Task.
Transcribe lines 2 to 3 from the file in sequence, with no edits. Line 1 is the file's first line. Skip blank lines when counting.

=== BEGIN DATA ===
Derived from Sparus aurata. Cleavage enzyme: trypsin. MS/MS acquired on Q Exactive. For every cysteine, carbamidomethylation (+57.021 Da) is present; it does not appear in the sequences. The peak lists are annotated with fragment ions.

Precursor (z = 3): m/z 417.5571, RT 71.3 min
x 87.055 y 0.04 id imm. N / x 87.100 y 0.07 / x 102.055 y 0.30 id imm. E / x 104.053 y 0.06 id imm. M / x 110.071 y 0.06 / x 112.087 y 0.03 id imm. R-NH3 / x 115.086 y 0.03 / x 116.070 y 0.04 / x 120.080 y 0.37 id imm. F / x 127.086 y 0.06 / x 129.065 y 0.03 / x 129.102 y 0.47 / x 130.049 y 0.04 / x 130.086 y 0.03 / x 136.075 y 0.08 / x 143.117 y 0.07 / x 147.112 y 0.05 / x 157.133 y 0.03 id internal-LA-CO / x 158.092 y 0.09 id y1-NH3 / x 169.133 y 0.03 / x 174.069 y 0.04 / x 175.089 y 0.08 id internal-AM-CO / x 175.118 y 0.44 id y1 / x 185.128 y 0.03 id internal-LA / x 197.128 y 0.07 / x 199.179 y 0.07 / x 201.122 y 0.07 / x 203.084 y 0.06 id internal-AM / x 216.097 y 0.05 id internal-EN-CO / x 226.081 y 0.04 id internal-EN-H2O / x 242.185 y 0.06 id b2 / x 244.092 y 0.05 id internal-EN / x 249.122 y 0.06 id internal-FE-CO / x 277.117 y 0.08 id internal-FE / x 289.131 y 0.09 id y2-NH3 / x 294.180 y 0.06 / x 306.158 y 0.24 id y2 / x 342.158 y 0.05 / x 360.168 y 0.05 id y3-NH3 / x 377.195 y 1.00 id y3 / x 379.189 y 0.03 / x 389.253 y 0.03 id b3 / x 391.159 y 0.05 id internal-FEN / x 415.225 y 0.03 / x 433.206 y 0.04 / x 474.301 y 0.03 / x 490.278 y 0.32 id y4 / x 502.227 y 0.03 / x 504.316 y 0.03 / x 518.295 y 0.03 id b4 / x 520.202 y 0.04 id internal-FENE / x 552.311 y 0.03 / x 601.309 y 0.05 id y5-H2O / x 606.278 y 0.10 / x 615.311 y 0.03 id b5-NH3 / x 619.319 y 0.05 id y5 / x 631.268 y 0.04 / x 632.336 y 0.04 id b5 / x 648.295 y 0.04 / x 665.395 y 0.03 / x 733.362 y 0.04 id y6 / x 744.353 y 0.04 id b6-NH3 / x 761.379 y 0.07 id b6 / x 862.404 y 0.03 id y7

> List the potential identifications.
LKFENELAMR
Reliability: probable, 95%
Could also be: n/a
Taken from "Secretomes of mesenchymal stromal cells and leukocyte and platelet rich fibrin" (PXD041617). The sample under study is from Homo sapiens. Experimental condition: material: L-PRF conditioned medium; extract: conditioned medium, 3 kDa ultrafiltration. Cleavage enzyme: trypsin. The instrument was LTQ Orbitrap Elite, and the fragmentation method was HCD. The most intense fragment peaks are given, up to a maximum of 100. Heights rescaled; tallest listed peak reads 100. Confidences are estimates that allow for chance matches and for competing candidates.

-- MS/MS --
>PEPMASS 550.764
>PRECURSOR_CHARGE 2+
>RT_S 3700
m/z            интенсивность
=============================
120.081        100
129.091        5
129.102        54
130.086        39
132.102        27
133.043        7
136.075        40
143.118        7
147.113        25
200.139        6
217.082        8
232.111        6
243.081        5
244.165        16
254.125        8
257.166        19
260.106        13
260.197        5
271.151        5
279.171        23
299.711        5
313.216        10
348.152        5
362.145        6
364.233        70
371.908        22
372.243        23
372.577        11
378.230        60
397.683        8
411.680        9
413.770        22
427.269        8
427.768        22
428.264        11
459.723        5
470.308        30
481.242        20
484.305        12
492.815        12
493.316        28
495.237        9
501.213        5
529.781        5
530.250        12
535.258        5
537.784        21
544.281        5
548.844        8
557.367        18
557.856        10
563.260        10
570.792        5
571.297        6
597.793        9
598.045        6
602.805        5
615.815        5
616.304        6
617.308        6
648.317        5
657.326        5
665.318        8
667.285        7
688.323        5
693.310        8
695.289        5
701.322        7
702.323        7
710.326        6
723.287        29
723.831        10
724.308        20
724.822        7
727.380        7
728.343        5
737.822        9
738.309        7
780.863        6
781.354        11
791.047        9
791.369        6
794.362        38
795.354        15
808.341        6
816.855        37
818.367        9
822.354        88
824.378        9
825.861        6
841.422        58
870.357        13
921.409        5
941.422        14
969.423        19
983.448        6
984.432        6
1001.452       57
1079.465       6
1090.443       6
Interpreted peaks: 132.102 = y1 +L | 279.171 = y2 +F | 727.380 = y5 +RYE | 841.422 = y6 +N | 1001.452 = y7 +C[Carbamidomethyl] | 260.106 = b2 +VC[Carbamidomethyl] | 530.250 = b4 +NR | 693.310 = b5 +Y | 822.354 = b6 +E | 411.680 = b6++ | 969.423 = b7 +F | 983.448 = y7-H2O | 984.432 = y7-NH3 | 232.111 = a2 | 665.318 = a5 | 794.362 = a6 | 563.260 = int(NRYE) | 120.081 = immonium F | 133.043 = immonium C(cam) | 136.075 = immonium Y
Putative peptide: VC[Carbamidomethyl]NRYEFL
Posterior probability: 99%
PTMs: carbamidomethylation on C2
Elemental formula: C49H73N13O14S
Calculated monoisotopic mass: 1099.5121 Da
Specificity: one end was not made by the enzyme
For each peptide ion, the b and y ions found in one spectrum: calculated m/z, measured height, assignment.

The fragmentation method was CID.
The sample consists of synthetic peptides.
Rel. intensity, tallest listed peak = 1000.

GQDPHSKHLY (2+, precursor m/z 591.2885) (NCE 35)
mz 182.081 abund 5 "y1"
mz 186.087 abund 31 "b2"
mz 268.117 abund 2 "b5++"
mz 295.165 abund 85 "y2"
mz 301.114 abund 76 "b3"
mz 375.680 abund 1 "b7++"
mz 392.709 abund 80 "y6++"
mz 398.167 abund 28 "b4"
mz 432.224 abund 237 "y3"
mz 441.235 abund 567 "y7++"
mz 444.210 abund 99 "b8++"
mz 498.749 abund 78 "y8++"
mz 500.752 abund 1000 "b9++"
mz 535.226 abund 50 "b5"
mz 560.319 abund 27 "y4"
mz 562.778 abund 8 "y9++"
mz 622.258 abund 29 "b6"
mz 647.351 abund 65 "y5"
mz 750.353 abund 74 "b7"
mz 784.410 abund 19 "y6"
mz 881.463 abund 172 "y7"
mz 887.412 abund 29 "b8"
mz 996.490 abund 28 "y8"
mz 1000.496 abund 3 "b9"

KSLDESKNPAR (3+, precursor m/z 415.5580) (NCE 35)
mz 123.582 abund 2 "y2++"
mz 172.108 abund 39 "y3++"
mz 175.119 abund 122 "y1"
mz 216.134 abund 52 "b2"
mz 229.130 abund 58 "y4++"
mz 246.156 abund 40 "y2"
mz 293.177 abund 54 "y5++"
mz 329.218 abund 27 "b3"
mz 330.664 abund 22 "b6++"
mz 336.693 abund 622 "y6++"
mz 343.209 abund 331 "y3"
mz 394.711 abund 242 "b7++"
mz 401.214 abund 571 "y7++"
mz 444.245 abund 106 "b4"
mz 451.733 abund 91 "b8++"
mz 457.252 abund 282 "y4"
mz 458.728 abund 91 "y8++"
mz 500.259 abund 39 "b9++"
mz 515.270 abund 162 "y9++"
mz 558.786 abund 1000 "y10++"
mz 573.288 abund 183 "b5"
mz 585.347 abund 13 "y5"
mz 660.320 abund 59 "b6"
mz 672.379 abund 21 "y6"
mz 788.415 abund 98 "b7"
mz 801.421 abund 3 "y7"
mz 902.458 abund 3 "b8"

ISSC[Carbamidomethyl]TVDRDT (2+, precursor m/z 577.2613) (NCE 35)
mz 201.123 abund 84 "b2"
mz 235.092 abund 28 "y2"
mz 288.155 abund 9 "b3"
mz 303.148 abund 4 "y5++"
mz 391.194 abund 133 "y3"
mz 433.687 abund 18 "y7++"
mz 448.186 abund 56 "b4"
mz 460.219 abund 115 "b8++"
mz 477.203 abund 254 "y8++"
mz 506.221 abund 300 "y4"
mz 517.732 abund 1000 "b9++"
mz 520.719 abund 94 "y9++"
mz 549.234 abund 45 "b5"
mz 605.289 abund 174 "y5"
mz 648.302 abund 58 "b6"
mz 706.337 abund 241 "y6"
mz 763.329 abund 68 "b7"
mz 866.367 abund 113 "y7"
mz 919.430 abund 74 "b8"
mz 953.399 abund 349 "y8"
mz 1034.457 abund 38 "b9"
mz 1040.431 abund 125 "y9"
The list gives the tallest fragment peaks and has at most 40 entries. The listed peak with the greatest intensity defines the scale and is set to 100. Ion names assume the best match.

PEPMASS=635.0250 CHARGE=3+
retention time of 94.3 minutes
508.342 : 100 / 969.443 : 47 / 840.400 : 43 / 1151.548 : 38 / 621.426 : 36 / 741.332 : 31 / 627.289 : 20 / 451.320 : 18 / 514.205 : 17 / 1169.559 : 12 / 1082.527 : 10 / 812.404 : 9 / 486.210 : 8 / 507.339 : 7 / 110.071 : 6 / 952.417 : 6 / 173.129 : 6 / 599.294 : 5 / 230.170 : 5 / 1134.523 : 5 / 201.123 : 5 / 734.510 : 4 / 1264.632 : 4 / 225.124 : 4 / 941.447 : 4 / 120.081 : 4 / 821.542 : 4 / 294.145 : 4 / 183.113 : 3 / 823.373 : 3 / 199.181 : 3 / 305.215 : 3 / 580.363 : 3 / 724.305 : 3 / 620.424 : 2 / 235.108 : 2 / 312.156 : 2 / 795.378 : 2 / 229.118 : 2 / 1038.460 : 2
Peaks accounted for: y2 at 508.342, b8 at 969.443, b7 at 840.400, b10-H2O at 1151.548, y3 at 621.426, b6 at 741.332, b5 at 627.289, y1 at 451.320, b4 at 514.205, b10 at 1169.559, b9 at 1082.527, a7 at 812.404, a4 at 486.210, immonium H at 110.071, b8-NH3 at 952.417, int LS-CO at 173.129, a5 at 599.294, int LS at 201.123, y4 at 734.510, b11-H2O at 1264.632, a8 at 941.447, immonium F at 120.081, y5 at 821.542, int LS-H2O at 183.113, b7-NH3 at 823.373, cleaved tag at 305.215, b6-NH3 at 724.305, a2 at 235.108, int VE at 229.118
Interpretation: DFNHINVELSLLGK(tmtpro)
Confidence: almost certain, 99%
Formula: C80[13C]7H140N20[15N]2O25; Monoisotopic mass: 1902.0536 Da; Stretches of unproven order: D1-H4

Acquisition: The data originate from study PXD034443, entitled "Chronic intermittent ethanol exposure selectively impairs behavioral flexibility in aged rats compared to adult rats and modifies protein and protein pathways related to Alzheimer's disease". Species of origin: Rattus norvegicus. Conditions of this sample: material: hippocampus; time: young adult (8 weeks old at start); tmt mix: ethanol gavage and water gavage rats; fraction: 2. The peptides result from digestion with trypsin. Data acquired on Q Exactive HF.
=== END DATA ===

Precursor (z = 3): m/z 417.5571, RT 71.3 min
x 87.055 y 0.04 id imm. N / x 87.100 y 0.07 / x 102.055 y 0.30 id imm. E / x 104.053 y 0.06 id imm. M / x 110.071 y 0.06 / x 112.087 y 0.03 id imm. R-NH3 / x 115.086 y 0.03 / x 116.070 y 0.04 / x 120.080 y 0.37 id imm. F / x 127.086 y 0.06 / x 129.065 y 0.03 / x 129.102 y 0.47 / x 130.049 y 0.04 / x 130.086 y 0.03 / x 136.075 y 0.08 / x 143.117 y 0.07 / x 147.112 y 0.05 / x 157.133 y 0.03 id internal-LA-CO / x 158.092 y 0.09 id y1-NH3 / x 169.133 y 0.03 / x 174.069 y 0.04 / x 175.089 y 0.08 id internal-AM-CO / x 175.118 y 0.44 id y1 / x 185.128 y 0.03 id internal-LA / x 197.128 y 0.07 / x 199.179 y 0.07 / x 201.122 y 0.07 / x 203.084 y 0.06 id internal-AM / x 216.097 y 0.05 id internal-EN-CO / x 226.081 y 0.04 id internal-EN-H2O / x 242.185 y 0.06 id b2 / x 244.092 y 0.05 id internal-EN / x 249.122 y 0.06 id internal-FE-CO / x 277.117 y 0.08 id internal-FE / x 289.131 y 0.09 id y2-NH3 / x 294.180 y 0.06 / x 306.158 y 0.24 id y2 / x 342.158 y 0.05 / x 360.168 y 0.05 id y3-NH3 / x 377.195 y 1.00 id y3 / x 379.189 y 0.03 / x 389.253 y 0.03 id b3 / x 391.159 y 0.05 id internal-FEN / x 415.225 y 0.03 / x 433.206 y 0.04 / x 474.301 y 0.03 / x 490.278 y 0.32 id y4 / x 502.227 y 0.03 / x 504.316 y 0.03 / x 518.295 y 0.03 id b4 / x 520.202 y 0.04 id internal-FENE / x 552.311 y 0.03 / x 601.309 y 0.05 id y5-H2O / x 606.278 y 0.10 / x 615.311 y 0.03 id b5-NH3 / x 619.319 y 0.05 id y5 / x 631.268 y 0.04 / x 632.336 y 0.04 id b5 / x 648.295 y 0.04 / x 665.395 y 0.03 / x 733.362 y 0.04 id y6 / x 744.353 y 0.04 id b6-NH3 / x 761.379 y 0.07 id b6 / x 862.404 y 0.03 id y7